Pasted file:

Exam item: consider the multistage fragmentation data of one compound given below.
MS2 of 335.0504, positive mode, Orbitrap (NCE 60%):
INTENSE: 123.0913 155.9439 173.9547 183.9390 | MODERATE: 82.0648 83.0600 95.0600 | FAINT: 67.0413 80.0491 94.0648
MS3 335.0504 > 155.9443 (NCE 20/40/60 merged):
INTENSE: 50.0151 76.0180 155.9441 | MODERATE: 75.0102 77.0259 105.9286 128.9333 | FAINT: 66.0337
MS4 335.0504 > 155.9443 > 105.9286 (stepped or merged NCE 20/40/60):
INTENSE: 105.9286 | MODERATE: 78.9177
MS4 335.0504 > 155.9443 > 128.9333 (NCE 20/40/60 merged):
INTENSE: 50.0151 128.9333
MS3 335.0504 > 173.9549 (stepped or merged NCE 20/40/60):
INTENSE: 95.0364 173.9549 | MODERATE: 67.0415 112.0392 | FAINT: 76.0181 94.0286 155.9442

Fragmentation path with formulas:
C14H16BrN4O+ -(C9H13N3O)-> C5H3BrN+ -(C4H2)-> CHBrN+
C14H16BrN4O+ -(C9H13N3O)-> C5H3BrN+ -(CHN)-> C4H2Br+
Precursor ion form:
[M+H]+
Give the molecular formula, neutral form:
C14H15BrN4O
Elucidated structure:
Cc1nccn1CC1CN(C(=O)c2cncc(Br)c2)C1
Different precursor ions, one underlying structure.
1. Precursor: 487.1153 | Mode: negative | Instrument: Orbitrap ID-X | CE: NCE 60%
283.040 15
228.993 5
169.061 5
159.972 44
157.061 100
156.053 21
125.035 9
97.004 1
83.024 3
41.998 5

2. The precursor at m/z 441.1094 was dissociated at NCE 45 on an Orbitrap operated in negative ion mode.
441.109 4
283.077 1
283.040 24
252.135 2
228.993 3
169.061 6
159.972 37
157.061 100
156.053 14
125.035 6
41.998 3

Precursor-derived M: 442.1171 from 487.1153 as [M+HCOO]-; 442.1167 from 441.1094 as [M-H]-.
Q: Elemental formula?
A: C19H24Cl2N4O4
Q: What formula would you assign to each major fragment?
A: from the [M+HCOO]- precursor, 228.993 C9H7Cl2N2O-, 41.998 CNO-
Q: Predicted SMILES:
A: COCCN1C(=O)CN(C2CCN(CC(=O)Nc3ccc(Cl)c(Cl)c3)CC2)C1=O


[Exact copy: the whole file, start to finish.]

Exam item: consider the multistage fragmentation data of one compound given below.
MS2 of 335.0504, positive mode, Orbitrap (NCE 60%):
INTENSE: 123.0913 155.9439 173.9547 183.9390 | MODERATE: 82.0648 83.0600 95.0600 | FAINT: 67.0413 80.0491 94.0648
MS3 335.0504 > 155.9443 (NCE 20/40/60 merged):
INTENSE: 50.0151 76.0180 155.9441 | MODERATE: 75.0102 77.0259 105.9286 128.9333 | FAINT: 66.0337
MS4 335.0504 > 155.9443 > 105.9286 (stepped or merged NCE 20/40/60):
INTENSE: 105.9286 | MODERATE: 78.9177
MS4 335.0504 > 155.9443 > 128.9333 (NCE 20/40/60 merged):
INTENSE: 50.0151 128.9333
MS3 335.0504 > 173.9549 (stepped or merged NCE 20/40/60):
INTENSE: 95.0364 173.9549 | MODERATE: 67.0415 112.0392 | FAINT: 76.0181 94.0286 155.9442

Fragmentation path with formulas:
C14H16BrN4O+ -(C9H13N3O)-> C5H3BrN+ -(C4H2)-> CHBrN+
C14H16BrN4O+ -(C9H13N3O)-> C5H3BrN+ -(CHN)-> C4H2Br+
Precursor ion form:
[M+H]+
Give the molecular formula, neutral form:
C14H15BrN4O
Elucidated structure:
Cc1nccn1CC1CN(C(=O)c2cncc(Br)c2)C1
Different precursor ions, one underlying structure.
1. Precursor: 487.1153 | Mode: negative | Instrument: Orbitrap ID-X | CE: NCE 60%
283.040 15
228.993 5
169.061 5
159.972 44
157.061 100
156.053 21
125.035 9
97.004 1
83.024 3
41.998 5

2. The precursor at m/z 441.1094 was dissociated at NCE 45 on an Orbitrap operated in negative ion mode.
441.109 4
283.077 1
283.040 24
252.135 2
228.993 3
169.061 6
159.972 37
157.061 100
156.053 14
125.035 6
41.998 3

Precursor-derived M: 442.1171 from 487.1153 as [M+HCOO]-; 442.1167 from 441.1094 as [M-H]-.
Q: Elemental formula?
A: C19H24Cl2N4O4
Q: What formula would you assign to each major fragment?
A: from the [M+HCOO]- precursor, 228.993 C9H7Cl2N2O-, 41.998 CNO-
Q: Predicted SMILES:
A: COCCN1C(=O)CN(C2CCN(CC(=O)Nc3ccc(Cl)c(Cl)c3)CC2)C1=O